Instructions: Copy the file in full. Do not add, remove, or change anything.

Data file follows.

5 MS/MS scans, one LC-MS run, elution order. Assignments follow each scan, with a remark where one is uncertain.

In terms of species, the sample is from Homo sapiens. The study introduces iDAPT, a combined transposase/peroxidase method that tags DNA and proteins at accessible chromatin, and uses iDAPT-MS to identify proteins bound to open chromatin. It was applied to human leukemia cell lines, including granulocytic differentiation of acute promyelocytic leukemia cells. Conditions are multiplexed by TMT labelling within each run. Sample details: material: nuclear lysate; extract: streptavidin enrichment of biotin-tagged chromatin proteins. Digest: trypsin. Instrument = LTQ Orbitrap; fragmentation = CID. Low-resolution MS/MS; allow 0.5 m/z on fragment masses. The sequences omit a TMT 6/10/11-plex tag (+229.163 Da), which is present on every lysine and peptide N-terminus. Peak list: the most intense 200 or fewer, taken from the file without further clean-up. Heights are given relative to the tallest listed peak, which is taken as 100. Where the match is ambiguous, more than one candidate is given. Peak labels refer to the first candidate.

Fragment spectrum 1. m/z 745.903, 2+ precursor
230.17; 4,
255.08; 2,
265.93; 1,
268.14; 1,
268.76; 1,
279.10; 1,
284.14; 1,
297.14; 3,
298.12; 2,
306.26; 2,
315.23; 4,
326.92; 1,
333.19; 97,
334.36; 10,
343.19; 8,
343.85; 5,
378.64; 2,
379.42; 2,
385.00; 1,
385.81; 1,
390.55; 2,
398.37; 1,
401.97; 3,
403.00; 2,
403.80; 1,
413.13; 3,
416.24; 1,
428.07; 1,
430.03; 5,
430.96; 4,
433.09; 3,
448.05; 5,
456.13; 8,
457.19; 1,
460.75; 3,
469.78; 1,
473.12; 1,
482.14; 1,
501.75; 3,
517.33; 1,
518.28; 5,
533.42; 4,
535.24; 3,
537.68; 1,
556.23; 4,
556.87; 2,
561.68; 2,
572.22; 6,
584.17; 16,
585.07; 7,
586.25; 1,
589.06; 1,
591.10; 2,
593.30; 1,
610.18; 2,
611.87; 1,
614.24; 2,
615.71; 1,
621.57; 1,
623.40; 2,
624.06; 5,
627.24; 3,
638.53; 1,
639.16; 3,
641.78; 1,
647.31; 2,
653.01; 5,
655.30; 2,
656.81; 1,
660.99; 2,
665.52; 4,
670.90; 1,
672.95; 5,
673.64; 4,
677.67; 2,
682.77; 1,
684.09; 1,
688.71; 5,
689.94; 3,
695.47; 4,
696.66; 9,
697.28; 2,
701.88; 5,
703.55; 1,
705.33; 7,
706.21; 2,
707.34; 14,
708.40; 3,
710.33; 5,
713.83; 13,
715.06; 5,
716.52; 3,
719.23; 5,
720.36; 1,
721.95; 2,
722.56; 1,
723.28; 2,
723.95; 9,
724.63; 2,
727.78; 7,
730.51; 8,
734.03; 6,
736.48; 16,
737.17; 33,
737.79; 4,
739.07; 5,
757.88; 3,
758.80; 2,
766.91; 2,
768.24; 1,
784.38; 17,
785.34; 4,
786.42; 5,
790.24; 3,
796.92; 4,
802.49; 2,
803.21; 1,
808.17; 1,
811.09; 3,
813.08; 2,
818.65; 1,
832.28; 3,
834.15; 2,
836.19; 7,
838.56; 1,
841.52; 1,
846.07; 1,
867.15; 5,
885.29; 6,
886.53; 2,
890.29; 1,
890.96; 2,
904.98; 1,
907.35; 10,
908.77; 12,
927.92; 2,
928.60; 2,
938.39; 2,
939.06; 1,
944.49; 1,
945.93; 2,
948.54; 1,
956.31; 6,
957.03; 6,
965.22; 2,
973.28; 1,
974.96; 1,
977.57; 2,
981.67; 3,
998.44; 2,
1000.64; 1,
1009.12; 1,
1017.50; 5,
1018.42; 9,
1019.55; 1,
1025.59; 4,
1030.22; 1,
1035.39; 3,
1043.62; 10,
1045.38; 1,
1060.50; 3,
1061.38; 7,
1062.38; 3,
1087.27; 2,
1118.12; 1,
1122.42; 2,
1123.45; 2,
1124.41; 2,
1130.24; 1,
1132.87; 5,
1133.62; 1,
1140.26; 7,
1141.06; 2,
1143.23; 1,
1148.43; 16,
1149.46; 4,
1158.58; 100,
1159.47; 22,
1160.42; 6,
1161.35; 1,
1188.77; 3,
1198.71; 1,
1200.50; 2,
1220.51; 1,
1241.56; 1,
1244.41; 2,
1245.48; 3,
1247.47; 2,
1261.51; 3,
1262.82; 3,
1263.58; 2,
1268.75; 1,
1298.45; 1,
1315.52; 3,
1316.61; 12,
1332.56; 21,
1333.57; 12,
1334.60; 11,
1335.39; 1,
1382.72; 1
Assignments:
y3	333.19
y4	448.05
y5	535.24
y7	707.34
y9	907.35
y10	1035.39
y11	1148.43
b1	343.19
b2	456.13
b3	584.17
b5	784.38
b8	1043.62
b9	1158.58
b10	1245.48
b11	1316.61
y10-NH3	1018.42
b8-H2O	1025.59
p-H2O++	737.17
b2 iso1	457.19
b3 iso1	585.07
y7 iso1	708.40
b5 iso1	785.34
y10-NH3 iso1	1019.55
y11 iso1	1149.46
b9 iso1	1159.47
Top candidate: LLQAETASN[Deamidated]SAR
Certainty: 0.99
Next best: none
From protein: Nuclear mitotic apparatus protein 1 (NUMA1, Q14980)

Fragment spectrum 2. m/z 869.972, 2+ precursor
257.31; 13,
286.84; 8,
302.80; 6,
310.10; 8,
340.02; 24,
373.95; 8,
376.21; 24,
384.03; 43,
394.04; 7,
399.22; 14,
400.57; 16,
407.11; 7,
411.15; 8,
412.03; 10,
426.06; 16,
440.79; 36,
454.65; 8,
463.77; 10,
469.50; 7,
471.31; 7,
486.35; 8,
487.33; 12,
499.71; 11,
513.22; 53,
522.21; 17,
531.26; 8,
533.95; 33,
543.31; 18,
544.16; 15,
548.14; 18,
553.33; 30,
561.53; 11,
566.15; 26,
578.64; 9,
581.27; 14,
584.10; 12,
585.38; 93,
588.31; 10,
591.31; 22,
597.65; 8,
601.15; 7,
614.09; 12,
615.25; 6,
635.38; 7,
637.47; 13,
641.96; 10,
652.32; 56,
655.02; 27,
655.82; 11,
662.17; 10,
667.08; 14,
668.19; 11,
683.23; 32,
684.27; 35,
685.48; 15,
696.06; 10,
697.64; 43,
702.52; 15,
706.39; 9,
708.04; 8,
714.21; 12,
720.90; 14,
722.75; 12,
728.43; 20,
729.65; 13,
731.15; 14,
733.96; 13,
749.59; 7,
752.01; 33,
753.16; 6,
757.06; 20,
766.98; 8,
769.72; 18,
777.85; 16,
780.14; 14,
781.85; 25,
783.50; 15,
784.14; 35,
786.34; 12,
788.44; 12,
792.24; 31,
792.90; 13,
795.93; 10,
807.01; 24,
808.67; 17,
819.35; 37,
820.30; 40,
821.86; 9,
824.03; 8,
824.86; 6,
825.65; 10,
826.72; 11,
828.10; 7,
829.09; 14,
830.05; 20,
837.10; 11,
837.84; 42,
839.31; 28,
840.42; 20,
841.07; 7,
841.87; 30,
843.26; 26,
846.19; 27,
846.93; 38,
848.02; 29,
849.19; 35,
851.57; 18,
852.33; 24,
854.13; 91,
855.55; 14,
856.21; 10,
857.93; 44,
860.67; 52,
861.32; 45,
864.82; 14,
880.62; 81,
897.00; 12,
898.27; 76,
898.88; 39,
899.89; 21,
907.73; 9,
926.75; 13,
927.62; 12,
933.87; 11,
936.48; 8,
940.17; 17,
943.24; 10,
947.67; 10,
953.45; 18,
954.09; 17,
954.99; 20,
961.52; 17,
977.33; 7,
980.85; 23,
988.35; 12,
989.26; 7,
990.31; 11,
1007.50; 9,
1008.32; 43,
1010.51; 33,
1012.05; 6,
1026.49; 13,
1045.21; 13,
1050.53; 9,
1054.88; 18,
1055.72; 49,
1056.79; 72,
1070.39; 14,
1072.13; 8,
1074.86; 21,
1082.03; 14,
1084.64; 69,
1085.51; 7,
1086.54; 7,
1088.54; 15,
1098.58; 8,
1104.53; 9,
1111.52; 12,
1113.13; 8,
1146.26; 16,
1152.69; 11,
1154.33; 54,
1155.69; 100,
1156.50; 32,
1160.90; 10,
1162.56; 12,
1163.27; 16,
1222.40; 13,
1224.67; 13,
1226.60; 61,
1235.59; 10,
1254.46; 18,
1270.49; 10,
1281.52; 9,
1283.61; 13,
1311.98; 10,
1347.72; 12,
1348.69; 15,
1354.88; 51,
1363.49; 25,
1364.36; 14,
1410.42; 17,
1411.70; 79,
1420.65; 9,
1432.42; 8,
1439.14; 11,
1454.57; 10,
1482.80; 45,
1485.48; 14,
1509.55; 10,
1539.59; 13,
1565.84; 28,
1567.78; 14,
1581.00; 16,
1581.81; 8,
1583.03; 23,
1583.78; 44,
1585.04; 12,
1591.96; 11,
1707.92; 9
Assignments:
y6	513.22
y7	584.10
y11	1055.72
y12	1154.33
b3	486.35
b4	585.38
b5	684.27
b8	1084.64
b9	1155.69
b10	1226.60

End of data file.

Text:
5 MS/MS scans, one LC-MS run, elution order. Assignments follow each scan, with a remark where one is uncertain.

In terms of species, the sample is from Homo sapiens. The study introduces iDAPT, a combined transposase/peroxidase method that tags DNA and proteins at accessible chromatin, and uses iDAPT-MS to identify proteins bound to open chromatin. It was applied to human leukemia cell lines, including granulocytic differentiation of acute promyelocytic leukemia cells. Conditions are multiplexed by TMT labelling within each run. Sample details: material: nuclear lysate; extract: streptavidin enrichment of biotin-tagged chromatin proteins. Digest: trypsin. Instrument = LTQ Orbitrap; fragmentation = CID. Low-resolution MS/MS; allow 0.5 m/z on fragment masses. The sequences omit a TMT 6/10/11-plex tag (+229.163 Da), which is present on every lysine and peptide N-terminus. Peak list: the most intense 200 or fewer, taken from the file without further clean-up. Heights are given relative to the tallest listed peak, which is taken as 100. Where the match is ambiguous, more than one candidate is given. Peak labels refer to the first candidate.

Fragment spectrum 1. m/z 745.903, 2+ precursor
230.17; 4,
255.08; 2,
265.93; 1,
268.14; 1,
268.76; 1,
279.10; 1,
284.14; 1,
297.14; 3,
298.12; 2,
306.26; 2,
315.23; 4,
326.92; 1,
333.19; 97,
334.36; 10,
343.19; 8,
343.85; 5,
378.64; 2,
379.42; 2,
385.00; 1,
385.81; 1,
390.55; 2,
398.37; 1,
401.97; 3,
403.00; 2,
403.80; 1,
413.13; 3,
416.24; 1,
428.07; 1,
430.03; 5,
430.96; 4,
433.09; 3,
448.05; 5,
456.13; 8,
457.19; 1,
460.75; 3,
469.78; 1,
473.12; 1,
482.14; 1,
501.75; 3,
517.33; 1,
518.28; 5,
533.42; 4,
535.24; 3,
537.68; 1,
556.23; 4,
556.87; 2,
561.68; 2,
572.22; 6,
584.17; 16,
585.07; 7,
586.25; 1,
589.06; 1,
591.10; 2,
593.30; 1,
610.18; 2,
611.87; 1,
614.24; 2,
615.71; 1,
621.57; 1,
623.40; 2,
624.06; 5,
627.24; 3,
638.53; 1,
639.16; 3,
641.78; 1,
647.31; 2,
653.01; 5,
655.30; 2,
656.81; 1,
660.99; 2,
665.52; 4,
670.90; 1,
672.95; 5,
673.64; 4,
677.67; 2,
682.77; 1,
684.09; 1,
688.71; 5,
689.94; 3,
695.47; 4,
696.66; 9,
697.28; 2,
701.88; 5,
703.55; 1,
705.33; 7,
706.21; 2,
707.34; 14,
708.40; 3,
710.33; 5,
713.83; 13,
715.06; 5,
716.52; 3,
719.23; 5,
720.36; 1,
721.95; 2,
722.56; 1,
723.28; 2,
723.95; 9,
724.63; 2,
727.78; 7,
730.51; 8,
734.03; 6,
736.48; 16,
737.17; 33,
737.79; 4,
739.07; 5,
757.88; 3,
758.80; 2,
766.91; 2,
768.24; 1,
784.38; 17,
785.34; 4,
786.42; 5,
790.24; 3,
796.92; 4,
802.49; 2,
803.21; 1,
808.17; 1,
811.09; 3,
813.08; 2,
818.65; 1,
832.28; 3,
834.15; 2,
836.19; 7,
838.56; 1,
841.52; 1,
846.07; 1,
867.15; 5,
885.29; 6,
886.53; 2,
890.29; 1,
890.96; 2,
904.98; 1,
907.35; 10,
908.77; 12,
927.92; 2,
928.60; 2,
938.39; 2,
939.06; 1,
944.49; 1,
945.93; 2,
948.54; 1,
956.31; 6,
957.03; 6,
965.22; 2,
973.28; 1,
974.96; 1,
977.57; 2,
981.67; 3,
998.44; 2,
1000.64; 1,
1009.12; 1,
1017.50; 5,
1018.42; 9,
1019.55; 1,
1025.59; 4,
1030.22; 1,
1035.39; 3,
1043.62; 10,
1045.38; 1,
1060.50; 3,
1061.38; 7,
1062.38; 3,
1087.27; 2,
1118.12; 1,
1122.42; 2,
1123.45; 2,
1124.41; 2,
1130.24; 1,
1132.87; 5,
1133.62; 1,
1140.26; 7,
1141.06; 2,
1143.23; 1,
1148.43; 16,
1149.46; 4,
1158.58; 100,
1159.47; 22,
1160.42; 6,
1161.35; 1,
1188.77; 3,
1198.71; 1,
1200.50; 2,
1220.51; 1,
1241.56; 1,
1244.41; 2,
1245.48; 3,
1247.47; 2,
1261.51; 3,
1262.82; 3,
1263.58; 2,
1268.75; 1,
1298.45; 1,
1315.52; 3,
1316.61; 12,
1332.56; 21,
1333.57; 12,
1334.60; 11,
1335.39; 1,
1382.72; 1
Assignments:
y3	333.19
y4	448.05
y5	535.24
y7	707.34
y9	907.35
y10	1035.39
y11	1148.43
b1	343.19
b2	456.13
b3	584.17
b5	784.38
b8	1043.62
b9	1158.58
b10	1245.48
b11	1316.61
y10-NH3	1018.42
b8-H2O	1025.59
p-H2O++	737.17
b2 iso1	457.19
b3 iso1	585.07
y7 iso1	708.40
b5 iso1	785.34
y10-NH3 iso1	1019.55
y11 iso1	1149.46
b9 iso1	1159.47
Top candidate: LLQAETASN[Deamidated]SAR
Certainty: 0.99
Next best: none
From protein: Nuclear mitotic apparatus protein 1 (NUMA1, Q14980)

Fragment spectrum 2. m/z 869.972, 2+ precursor
257.31; 13,
286.84; 8,
302.80; 6,
310.10; 8,
340.02; 24,
373.95; 8,
376.21; 24,
384.03; 43,
394.04; 7,
399.22; 14,
400.57; 16,
407.11; 7,
411.15; 8,
412.03; 10,
426.06; 16,
440.79; 36,
454.65; 8,
463.77; 10,
469.50; 7,
471.31; 7,
486.35; 8,
487.33; 12,
499.71; 11,
513.22; 53,
522.21; 17,
531.26; 8,
533.95; 33,
543.31; 18,
544.16; 15,
548.14; 18,
553.33; 30,
561.53; 11,
566.15; 26,
578.64; 9,
581.27; 14,
584.10; 12,
585.38; 93,
588.31; 10,
591.31; 22,
597.65; 8,
601.15; 7,
614.09; 12,
615.25; 6,
635.38; 7,
637.47; 13,
641.96; 10,
652.32; 56,
655.02; 27,
655.82; 11,
662.17; 10,
667.08; 14,
668.19; 11,
683.23; 32,
684.27; 35,
685.48; 15,
696.06; 10,
697.64; 43,
702.52; 15,
706.39; 9,
708.04; 8,
714.21; 12,
720.90; 14,
722.75; 12,
728.43; 20,
729.65; 13,
731.15; 14,
733.96; 13,
749.59; 7,
752.01; 33,
753.16; 6,
757.06; 20,
766.98; 8,
769.72; 18,
777.85; 16,
780.14; 14,
781.85; 25,
783.50; 15,
784.14; 35,
786.34; 12,
788.44; 12,
792.24; 31,
792.90; 13,
795.93; 10,
807.01; 24,
808.67; 17,
819.35; 37,
820.30; 40,
821.86; 9,
824.03; 8,
824.86; 6,
825.65; 10,
826.72; 11,
828.10; 7,
829.09; 14,
830.05; 20,
837.10; 11,
837.84; 42,
839.31; 28,
840.42; 20,
841.07; 7,
841.87; 30,
843.26; 26,
846.19; 27,
846.93; 38,
848.02; 29,
849.19; 35,
851.57; 18,
852.33; 24,
854.13; 91,
855.55; 14,
856.21; 10,
857.93; 44,
860.67; 52,
861.32; 45,
864.82; 14,
880.62; 81,
897.00; 12,
898.27; 76,
898.88; 39,
899.89; 21,
907.73; 9,
926.75; 13,
927.62; 12,
933.87; 11,
936.48; 8,
940.17; 17,
943.24; 10,
947.67; 10,
953.45; 18,
954.09; 17,
954.99; 20,
961.52; 17,
977.33; 7,
980.85; 23,
988.35; 12,
989.26; 7,
990.31; 11,
1007.50; 9,
1008.32; 43,
1010.51; 33,
1012.05; 6,
1026.49; 13,
1045.21; 13,
1050.53; 9,
1054.88; 18,
1055.72; 49,
1056.79; 72,
1070.39; 14,
1072.13; 8,
1074.86; 21,
1082.03; 14,
1084.64; 69,
1085.51; 7,
1086.54; 7,
1088.54; 15,
1098.58; 8,
1104.53; 9,
1111.52; 12,
1113.13; 8,
1146.26; 16,
1152.69; 11,
1154.33; 54,
1155.69; 100,
1156.50; 32,
1160.90; 10,
1162.56; 12,
1163.27; 16,
1222.40; 13,
1224.67; 13,
1226.60; 61,
1235.59; 10,
1254.46; 18,
1270.49; 10,
1281.52; 9,
1283.61; 13,
1311.98; 10,
1347.72; 12,
1348.69; 15,
1354.88; 51,
1363.49; 25,
1364.36; 14,
1410.42; 17,
1411.70; 79,
1420.65; 9,
1432.42; 8,
1439.14; 11,
1454.57; 10,
1482.80; 45,
1485.48; 14,
1509.55; 10,
1539.59; 13,
1565.84; 28,
1567.78; 14,
1581.00; 16,
1581.81; 8,
1583.03; 23,
1583.78; 44,
1585.04; 12,
1591.96; 11,
1707.92; 9
Assignments:
y6	513.22
y7	584.10
y11	1055.72
y12	1154.33
b3	486.35
b4	585.38
b5	684.27
b8	1084.64
b9	1155.69
b10	1226.60